WoundVue™ for Chronic Wound Assessment and Healing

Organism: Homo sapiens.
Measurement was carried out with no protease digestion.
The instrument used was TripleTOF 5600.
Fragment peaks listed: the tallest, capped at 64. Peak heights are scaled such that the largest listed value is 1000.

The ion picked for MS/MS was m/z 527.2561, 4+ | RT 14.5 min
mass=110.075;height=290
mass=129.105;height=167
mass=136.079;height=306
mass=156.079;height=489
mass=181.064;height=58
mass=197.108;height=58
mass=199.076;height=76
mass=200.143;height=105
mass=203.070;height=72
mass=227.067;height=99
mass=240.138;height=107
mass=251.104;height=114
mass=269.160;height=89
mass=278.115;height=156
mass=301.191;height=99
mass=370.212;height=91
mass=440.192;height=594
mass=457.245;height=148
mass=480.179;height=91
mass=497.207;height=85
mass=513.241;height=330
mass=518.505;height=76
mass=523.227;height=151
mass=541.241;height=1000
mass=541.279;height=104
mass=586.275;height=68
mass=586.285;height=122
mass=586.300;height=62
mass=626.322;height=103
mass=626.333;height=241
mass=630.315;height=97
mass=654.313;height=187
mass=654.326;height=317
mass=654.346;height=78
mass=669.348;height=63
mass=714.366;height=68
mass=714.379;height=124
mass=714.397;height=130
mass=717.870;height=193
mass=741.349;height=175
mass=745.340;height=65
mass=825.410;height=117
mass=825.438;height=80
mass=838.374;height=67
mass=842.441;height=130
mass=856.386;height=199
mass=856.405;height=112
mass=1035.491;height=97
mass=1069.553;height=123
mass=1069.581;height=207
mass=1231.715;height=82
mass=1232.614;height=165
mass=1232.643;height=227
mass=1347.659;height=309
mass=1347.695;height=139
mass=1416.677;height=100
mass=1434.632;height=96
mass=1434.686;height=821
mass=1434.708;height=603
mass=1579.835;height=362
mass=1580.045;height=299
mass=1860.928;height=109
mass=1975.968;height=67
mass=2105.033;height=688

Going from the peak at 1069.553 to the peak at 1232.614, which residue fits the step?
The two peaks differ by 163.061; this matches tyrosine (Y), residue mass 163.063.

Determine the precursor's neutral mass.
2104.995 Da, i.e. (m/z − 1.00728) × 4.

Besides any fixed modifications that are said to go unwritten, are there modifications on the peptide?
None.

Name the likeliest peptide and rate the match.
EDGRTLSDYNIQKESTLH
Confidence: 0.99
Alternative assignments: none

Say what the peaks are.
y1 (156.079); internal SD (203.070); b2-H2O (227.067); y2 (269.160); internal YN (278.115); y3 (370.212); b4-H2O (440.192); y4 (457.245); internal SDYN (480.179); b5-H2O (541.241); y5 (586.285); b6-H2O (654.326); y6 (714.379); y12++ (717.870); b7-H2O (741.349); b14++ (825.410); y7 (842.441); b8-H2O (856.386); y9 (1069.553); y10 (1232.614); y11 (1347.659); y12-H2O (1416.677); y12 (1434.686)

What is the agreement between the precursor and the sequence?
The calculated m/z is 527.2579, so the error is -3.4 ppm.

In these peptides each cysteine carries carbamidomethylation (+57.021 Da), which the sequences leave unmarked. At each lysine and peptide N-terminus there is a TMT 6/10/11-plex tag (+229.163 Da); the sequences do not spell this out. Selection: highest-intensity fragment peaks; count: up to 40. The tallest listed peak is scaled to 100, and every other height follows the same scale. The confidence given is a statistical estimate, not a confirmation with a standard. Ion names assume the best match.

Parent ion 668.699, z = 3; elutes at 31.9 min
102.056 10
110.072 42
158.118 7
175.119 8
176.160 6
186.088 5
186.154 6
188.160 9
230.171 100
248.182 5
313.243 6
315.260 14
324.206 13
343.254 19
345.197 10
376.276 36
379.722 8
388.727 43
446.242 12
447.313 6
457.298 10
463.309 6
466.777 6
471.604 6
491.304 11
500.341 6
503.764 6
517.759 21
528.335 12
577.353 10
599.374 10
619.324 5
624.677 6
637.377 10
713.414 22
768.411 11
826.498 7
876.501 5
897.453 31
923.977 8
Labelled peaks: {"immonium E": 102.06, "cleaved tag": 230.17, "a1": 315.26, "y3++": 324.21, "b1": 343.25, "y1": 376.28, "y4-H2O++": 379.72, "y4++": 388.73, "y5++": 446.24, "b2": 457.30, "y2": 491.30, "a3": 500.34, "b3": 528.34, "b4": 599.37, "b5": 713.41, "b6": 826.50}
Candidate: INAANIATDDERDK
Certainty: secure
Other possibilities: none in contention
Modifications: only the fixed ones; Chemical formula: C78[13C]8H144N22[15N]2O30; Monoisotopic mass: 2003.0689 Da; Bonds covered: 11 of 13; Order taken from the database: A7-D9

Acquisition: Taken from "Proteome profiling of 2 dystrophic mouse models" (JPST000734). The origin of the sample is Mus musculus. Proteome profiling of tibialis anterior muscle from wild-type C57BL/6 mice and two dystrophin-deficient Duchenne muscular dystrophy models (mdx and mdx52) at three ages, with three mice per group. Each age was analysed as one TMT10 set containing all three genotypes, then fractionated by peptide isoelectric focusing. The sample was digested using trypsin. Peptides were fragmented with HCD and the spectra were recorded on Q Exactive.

Hello everyone, you’re listening to Health Professional Radio. I’m your host for today Tabetha Moreto. Our guest today is Mr. Brent Barnes the CEO of LBT Innovations. Brent is also a Non-executive Director of Connek Priority Limited, a telecommunications and IT professional services company that sub contracts to major blue chip companies within the ITT space. We’re going to talk about a very interesting device called the ‘WoundVue’ that takes 2D and 3D images of chronic wounds. Without further ado, welcome to the show Brent. I’m so happy you can join us today. Thanks for having me. So Brent, now tell us especially the audience who you are and what you do exactly? Sure. So LBT innovations is a publicly listed company on the Australian Stock Exchange and we’ve been around for about 11 years and actually our heritage and our key focus has been within clinical microbiology and we’ve developed over a time some really unique imaging and artificial intelligence software which has allowed us to put together an instrument which provides automation within the culture plate process and this is an FDA-approved technology. But what we’ve recently been able to achieve is we’ve been able to utilize our core FDA-approved machine learning algorithms into a different clinical application looking at chronic wounds. And there are some 50 million people globally that are affected by chronic wounds and the clinical treatment process is extremely manual and subjective. And so what we identified is an unmet need in the market and we’ve developed a prototype device that we’ve called ‘WoundVue’ and WoundVue is a handheld portable device. It is in a prototype form so it’s not ready for sale at this point but it takes to the images of the wound as well as a 3D image and we’ve got some software which reconstructs that wound in the 3D kind of capacity and it’s able to automatically identify the surface area of the wound and the volume of the wound. In addition to that, we’ve trained our our algorithms using this machine learning capability to identify automatically the tissue types so whether there’s granulation or there’s sloth type of tissues that’s growing on the wound and that’s really important because it takes away that subjectivity of practitioners that are looking at wounds on a weekly basis and provides a very objective mechanism and a very automated and an efficient way of taking key measurements and information of wounds in a way that that is more efficient than that of a person doing that. Wow. This is all fascinating information Brent. Now tell us, what are the causes of chronic wound? Look, it’s typically very multifaceted but this is an emerging issue really due to an aging population and with the rise of diabetes. And so typically, patients who have chronic wounds have other complications associated with their general health. And so it’s important to understand that what we’re developing with the WoundVue technology is really a diagnostic device which helps with the assessment and profiling of the wound to look at if the wound is getting better, so if it’s healing or if it’s getting worse and not healing. But there are other attribute associated with wound management such as dressings and drugs that are all part of the clinical workflow that they’re all kind of lead into the treatment of wounds getting better or worse. I see. This is very interesting. So Brent, I want to ask you a personal question. So can you tell me why are you so passionate about helping people with chronic wounds? That’s a good question. Look, there’s been some really interesting case studies of people dying of wounds, of limbs being amputated and I think when you’re looking at the type of impact that has on people, look it’s not a positive thing. And we’ve recently entered into a collaboration agreement whether with a local health network here in Adelaide which is doing quite an interesting clinical trial and that clinical trial is looking to predict the outcomes in patients with diabetic foot ulcers and looking at the effectiveness of the interventions to improve outcomes. And the whole idea there is to try to develop a predictive protocol which would allow practitioners and surgeons and to be able to identify early on whether a wound is getting to a point where it might be on that kind of pathway to amputation of the limb. And obviously, by having insight into that information early on, it allows the medical treatment of that wound to be far more effective than it is today. And so this partnership and collaboration agreement that we’ve been able to strike with the Central Adelaide Local Health Network is been really positive because they’re able to use our device and they’re able to use that routinely. We get access to the images and that will help us further develop our algorithms and training of the software. And then having a vascular surgeon such as Professor Rogue … who’s head of Vascular Surgery there at the at the hospital is really important as part of providing that clinical expertise and clinical advice in to the further development of our core technology. Thank you very much Brent for sharing this information with us. It’s also fascinating. Okay now Brent, so can you tell us do you know how many people have chronic non-healing wounds in Australia? I don’t have that off the top of my head. No. I do have at about 50 million or more than 50 million people globally affected by chronic wounds but I don’t have that figure which I should have I’m sorry for that. I definitely have that as part of our database. That’s alright Brent. No problem. Now, can you tell us is there any misconception regarding treatment or your products that would you like to clear up on the show today? Well look, there’s no misconceptions. I hope it’s pretty clear. So what we have is a prototype device which is a diagnostic tool that will aid practitioners to help with the measurement and diagnosis of chronic wounds and we see this is quite a useful device for both being used within a clinic setting so within wound care clinics but as well in an outreach type of capacity where what happens here on Australia and the UK and in other countries is where you have nurses driving out to aged care facilities and in an outreach capacity where they’re going to the patient’s home and we see multiple uses there for the device to really support that. And we think that will deliver a lot of efficiencies with respect to the clinical workflow. So making it much easier for the nurses to make these measurements and really move from a subjective measurement to something which is very objective and obviously having reproducible objective measurements allows information to be given back to nurses, practitioners, surgeons about whether that wound is healing or not and trending that with data and being able to data mined that information is something that we’re very passionate and excited about further developing over subsequent periods of time because we are still fairly early on with respect to having our first generation prototype device. So still, there’s a bit of work from an engineering perspective that we’d like to do as well as making sure that we’re validating our algorithms and our machine learning platform to ensure that we comply with various regulatory bodies throughout the world. Wow, that’s amazing. Thank you so much Brent and I’m very happy to hear that your company has developed this device in order to help people suffering from chronic wounds because as I know, my mother herself was a diabetic and she suffered also from chronic wounds herself because as we know when a diabetic cuts themselves or when they get wounded, it takes a very long time to heal and with this device, it can help those kind of people. Absolutely. Yes, that’s very true. Okay. Thank you Brent. Okay. So our last question for today, what is your main takeaway message to all of our listeners on Health Professional Radio. Look, I think the take-home message is that we originally achieve this milestone around having the prototype device completed. It is on I guess using a same core technology of our APAS machine learning algorithm which is FDA-cleared. And so what we’re doing in terms of our approach is that we’re using the same clinical mindset to ensure the development of this device is one that will be subject to further regulations, clinical trials and the like. Snd so really the take-home messages that we’re very happy with the respect to getting a device in the market that is really gone beyond a proof of principle type of application and one whereby, we’re really entering further product development and engineering work whereby we expect to look to bring a product to market at a point in time that I can probably better or more clearly to find once we we get some further trial work activity completed. Wow. That was a fantastic message Brent. Actually, I have one more question for you. So how can people get in touch with you guys especially LBT Innovations? Yes sure. Well I think is a starting point that you can go to our website, so that’s lbtinnovations.com. And from there, we have a ‘Contact Us form’ so you can fill that out, subscribe to our newsletter and we have various pieces of information about our technology that can be found there. So we’re really at quite an exciting time in the company where we’re commercializing our platform technology around our Automated Plate Assessment System that’s within clinical microbiology and then secondly, we’ve got this WoundVue platform and that is obviously quite different than clinical microbiology but really our core technologies around this intelligent imaging and machine learning platform that we’ve been able to develop in the WoundVue context. Thank you very much Brent. That was fantastic and I’m so happy that you came on the show today. Thank you so much for having me. I really appreciate the opportunity. Ladies and gentlemen, that was Brent Barnes, CEO of LBT Innovation. We have just been talking about a fantastic device called the ‘WoundVue’. We also talked about chronic wounds and the care of wounds as well. If you like this interview, transcripts and archives are available at www.hpr.fm. We are on all social media platforms so don’t forget to follow, like and subscribe. We’re also available for download on SoundCloud and iTunes. I’m Tabetha Moreto and you’re listening to Health Professional Radio.